State & Local Optometric Associations

Most state optometric associations offer free membership to new graduates for the first year out of graduation. Take advantage of this opportunity.

State optometric associations are a great way to not only network and build contacts, but they also have classified ads! Some state associations allow the general public to view listings, while others only allow members. I found the following state association classified sections very helpful during my job search.

Here is a list of all state optometric associations. You should look into membership because this will pay off in a million other ways.

Obviously, there are a lot more state associations out there, so be sure to search for them and look at their classified sections if available to the general public! In addition, do not be afraid to email the president of your state association or even your local association. Local associations are an even better resource because they usually consist of a tight group of people, where someone is bound to know others seeking help in your area!

Your Personal Network

Use your personal network of connections.

  • Email or call your eye doctor or doctors you have shadowed in the past.
  • Contact your drug, contact lens, frame and laser vision representatives in your area. They always know what doctors are looking for help.
  • Ask your friends to mention you to their eye doctors! In fact, that is how I got set up with my first job!
  • LinkedIn is a great way to make connections. There are a lot of opportunities, especially for commercial practice posted on Linkedin. In fact, many district managers will reach out to you informing you of opportunities.

This is the method that Dr. Matthew Geller, founder of used…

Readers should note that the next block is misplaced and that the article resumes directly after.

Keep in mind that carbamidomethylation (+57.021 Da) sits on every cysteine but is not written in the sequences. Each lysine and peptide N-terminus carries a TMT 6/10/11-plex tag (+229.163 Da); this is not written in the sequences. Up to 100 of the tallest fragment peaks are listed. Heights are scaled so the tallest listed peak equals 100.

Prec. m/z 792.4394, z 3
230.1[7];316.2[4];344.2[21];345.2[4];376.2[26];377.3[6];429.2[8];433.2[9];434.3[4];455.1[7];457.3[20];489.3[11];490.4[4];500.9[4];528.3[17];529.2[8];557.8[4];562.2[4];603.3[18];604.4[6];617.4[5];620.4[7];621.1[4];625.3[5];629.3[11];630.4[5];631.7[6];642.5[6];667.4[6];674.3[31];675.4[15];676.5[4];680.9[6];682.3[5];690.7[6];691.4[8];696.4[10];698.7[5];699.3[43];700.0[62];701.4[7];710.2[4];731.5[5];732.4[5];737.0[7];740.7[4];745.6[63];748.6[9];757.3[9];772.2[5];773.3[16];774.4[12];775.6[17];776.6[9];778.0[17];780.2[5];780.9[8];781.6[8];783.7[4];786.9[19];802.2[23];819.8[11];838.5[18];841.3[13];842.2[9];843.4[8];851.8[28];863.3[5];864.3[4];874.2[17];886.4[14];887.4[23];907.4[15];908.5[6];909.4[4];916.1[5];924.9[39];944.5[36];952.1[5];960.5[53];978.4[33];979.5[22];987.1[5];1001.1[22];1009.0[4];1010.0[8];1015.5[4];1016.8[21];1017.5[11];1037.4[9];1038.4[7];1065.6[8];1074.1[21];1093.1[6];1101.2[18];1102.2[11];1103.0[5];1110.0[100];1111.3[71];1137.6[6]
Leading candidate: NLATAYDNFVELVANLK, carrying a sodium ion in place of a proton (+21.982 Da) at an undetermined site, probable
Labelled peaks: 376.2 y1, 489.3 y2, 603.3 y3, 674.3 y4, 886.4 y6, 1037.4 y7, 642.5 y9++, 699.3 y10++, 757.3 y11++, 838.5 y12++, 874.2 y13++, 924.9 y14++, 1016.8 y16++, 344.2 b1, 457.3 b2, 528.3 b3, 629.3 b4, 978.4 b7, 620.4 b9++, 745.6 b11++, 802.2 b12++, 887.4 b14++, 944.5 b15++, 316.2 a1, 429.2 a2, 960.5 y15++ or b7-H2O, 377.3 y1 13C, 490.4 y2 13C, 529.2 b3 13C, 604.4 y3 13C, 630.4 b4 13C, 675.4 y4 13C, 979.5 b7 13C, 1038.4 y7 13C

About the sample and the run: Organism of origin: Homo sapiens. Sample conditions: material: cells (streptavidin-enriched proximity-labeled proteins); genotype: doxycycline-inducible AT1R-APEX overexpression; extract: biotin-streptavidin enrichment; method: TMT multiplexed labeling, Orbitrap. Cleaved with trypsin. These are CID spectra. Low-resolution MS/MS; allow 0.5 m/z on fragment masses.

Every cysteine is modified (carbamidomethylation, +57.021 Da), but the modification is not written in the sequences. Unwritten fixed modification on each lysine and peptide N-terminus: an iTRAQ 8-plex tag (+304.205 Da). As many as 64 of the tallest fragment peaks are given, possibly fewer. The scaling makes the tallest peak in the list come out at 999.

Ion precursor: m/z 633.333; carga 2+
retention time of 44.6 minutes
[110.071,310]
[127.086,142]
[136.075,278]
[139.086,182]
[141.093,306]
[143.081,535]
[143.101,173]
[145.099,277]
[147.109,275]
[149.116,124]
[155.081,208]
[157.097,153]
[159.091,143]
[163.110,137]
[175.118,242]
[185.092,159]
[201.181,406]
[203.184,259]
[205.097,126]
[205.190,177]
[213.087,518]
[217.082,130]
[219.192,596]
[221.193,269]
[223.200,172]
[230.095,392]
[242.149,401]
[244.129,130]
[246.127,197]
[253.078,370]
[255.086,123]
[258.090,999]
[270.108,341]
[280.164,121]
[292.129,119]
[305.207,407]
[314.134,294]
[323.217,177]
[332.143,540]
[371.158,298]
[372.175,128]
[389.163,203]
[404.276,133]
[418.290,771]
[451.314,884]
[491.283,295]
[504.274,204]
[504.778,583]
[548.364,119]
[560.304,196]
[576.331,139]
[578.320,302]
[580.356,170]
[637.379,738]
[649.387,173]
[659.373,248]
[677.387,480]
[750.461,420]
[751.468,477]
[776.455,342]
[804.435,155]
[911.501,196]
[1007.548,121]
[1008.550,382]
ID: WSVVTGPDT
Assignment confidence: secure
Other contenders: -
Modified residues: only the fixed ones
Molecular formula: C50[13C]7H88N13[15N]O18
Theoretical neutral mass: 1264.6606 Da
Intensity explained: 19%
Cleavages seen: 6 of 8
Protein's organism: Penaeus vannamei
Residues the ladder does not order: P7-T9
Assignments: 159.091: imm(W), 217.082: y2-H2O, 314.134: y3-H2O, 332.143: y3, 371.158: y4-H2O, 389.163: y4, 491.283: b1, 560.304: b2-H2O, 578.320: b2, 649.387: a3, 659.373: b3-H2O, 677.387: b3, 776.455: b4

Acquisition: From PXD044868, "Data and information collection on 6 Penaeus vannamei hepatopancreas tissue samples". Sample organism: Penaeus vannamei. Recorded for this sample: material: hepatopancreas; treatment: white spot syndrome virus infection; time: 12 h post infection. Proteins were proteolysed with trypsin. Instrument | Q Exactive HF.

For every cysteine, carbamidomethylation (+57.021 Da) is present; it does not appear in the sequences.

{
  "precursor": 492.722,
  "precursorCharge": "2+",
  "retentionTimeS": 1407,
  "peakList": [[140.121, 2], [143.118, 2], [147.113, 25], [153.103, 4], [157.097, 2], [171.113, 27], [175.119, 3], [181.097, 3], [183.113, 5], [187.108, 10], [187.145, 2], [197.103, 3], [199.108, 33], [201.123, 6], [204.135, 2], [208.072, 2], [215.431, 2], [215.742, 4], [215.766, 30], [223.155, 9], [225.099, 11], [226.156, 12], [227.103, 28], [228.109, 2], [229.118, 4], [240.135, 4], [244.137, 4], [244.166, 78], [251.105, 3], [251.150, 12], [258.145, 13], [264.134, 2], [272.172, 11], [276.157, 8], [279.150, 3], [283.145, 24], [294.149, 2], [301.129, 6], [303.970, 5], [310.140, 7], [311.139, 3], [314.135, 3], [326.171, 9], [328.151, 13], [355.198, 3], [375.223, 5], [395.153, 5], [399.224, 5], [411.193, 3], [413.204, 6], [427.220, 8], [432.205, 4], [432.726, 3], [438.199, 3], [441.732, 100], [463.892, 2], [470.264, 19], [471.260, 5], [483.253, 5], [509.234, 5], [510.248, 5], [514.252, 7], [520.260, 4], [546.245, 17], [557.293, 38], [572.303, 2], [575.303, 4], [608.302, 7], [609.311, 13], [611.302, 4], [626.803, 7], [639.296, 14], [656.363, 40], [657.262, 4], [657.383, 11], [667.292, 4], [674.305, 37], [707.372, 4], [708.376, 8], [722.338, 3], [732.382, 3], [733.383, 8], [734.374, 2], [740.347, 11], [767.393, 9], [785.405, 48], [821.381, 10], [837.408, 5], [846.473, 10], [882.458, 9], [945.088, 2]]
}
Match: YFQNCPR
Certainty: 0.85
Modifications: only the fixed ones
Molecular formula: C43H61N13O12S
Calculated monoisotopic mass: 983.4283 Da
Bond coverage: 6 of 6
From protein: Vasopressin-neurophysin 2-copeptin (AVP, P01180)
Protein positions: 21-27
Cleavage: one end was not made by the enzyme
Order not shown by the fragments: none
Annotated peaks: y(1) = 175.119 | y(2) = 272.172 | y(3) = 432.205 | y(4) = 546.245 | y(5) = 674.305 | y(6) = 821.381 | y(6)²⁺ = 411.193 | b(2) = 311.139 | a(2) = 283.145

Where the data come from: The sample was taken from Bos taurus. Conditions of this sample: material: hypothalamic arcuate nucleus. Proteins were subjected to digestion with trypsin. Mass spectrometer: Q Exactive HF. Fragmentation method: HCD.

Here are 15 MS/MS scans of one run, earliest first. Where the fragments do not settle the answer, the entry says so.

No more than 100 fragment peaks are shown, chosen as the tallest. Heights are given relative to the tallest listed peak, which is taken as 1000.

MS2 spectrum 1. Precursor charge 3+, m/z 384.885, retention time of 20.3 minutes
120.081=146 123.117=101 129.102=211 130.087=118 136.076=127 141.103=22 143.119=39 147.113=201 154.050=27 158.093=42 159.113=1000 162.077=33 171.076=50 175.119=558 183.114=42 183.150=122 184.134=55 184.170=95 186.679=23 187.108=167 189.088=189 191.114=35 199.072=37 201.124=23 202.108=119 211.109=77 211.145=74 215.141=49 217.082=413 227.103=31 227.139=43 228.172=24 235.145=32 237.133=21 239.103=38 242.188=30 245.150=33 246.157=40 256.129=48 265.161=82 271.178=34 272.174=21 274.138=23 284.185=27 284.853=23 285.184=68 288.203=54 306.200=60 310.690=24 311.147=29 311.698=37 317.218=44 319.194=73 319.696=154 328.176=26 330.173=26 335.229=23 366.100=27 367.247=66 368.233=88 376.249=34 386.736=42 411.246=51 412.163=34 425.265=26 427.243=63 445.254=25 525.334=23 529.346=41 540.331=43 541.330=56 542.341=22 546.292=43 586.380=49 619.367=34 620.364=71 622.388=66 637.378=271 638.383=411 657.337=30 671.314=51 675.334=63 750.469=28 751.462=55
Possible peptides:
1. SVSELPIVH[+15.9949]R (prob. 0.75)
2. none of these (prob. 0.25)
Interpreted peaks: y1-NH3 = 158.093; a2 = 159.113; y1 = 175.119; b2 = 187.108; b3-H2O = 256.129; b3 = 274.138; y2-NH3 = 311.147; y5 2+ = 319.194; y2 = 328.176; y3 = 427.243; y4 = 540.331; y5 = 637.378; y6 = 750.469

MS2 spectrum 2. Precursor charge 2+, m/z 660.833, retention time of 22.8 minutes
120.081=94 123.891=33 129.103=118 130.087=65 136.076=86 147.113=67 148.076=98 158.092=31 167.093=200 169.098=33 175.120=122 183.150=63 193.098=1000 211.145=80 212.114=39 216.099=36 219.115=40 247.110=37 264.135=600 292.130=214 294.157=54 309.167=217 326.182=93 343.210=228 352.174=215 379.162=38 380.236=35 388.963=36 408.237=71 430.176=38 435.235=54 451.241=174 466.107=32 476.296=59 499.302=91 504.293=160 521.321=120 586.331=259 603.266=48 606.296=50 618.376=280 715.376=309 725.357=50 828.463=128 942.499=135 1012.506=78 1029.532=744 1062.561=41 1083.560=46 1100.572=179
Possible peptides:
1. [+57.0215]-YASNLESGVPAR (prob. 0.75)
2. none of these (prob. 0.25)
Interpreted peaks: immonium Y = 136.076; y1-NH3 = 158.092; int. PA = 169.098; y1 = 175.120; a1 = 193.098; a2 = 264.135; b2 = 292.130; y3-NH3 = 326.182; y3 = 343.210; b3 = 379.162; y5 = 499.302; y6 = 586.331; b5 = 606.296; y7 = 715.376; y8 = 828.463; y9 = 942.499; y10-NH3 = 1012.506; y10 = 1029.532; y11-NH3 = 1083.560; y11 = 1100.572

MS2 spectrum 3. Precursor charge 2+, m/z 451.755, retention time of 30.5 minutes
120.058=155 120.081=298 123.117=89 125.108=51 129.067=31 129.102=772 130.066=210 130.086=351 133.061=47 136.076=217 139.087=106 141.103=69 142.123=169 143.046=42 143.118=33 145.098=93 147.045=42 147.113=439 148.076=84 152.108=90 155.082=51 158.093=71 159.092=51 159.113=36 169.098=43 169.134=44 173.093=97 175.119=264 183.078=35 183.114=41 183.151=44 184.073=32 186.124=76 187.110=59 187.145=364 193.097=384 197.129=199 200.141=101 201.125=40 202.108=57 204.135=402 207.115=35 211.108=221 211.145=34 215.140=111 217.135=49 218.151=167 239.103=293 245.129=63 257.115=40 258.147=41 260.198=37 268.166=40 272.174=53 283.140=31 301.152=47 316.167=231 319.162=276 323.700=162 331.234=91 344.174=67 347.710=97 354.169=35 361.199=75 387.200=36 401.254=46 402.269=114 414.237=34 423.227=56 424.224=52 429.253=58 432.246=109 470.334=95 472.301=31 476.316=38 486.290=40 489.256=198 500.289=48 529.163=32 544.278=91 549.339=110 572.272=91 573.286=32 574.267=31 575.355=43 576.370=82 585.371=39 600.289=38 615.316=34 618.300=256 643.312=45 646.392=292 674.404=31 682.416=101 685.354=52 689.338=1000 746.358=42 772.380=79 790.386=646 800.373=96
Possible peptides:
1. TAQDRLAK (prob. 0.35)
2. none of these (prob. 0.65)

About 6 months before graduation is when I set out to look for my first career. I didn’t use job boards but instead went through my rolodex of everyone I knew in optometry. I had probably 35 people I knew really well and I sent them all a personal, hand tailored e-mail telling them I was looking for my first career. That list of 35 turned into about 50 people as I was referred from person to person. I kept an excel spreadsheet to track all my hot and cold leads and I was very diligent about following up. I talked with about 4 ODs in San Diego on the phone, but I took my talents to the practice of Dr. Eric White in the end. We hit it off on the phone and became friends, talking a few times a week. I can write an article about this if you want! Just comment below! – Matt Geller O.D.

Cold Call or E-mail

Lastly, there is the cold call or email, especially if you are new to an area and have no other contacts or leads. You can prepare an email or script and send it out to or call the doctors in the area you wish to practice in.

Chances are you will be ignored, but, there is a chance you will contact the right doctor who is looking for help. This cold mass email, in fact, worked for a colleague of mine, so it never hurts to try.

In Summary

Patience, luck, hard work, and timing all play a role in job hunting. It can be frustrating from time to time, especially if you are not having any luck, but there are jobs out there, and things always have a habit of working themselves out!

Be sure to comment or ask questions! Share your personal favorite job hunting portals and experiences. If we get enough comments, I’ll even provide a sample cover letter! A cover letter is an essential tool in the job hunt, make sure you have one prepared.

About Antonio Chirumbolo

Antonio Chirumbolo
Antonio Chirumbolo, OD, is Associate Director of Marketing at CovalentCareers. Antonio's focus is in the world of digital publications and healthcare marketing, with special attention on content creation, management, and development.


  1. Great article! As a 3rd year student, the future job search that looms ahead is always in the back of my mind. I’m sure many optometry students would love to hear more!

    • Matthew Geller

      Hey Ben – we are going to be putting out a ton more on this topic. It is so needed! The industry expects 4th year students like yourself to just “figure it out” but really, it’s not that easy. We are here for you, don’t worry!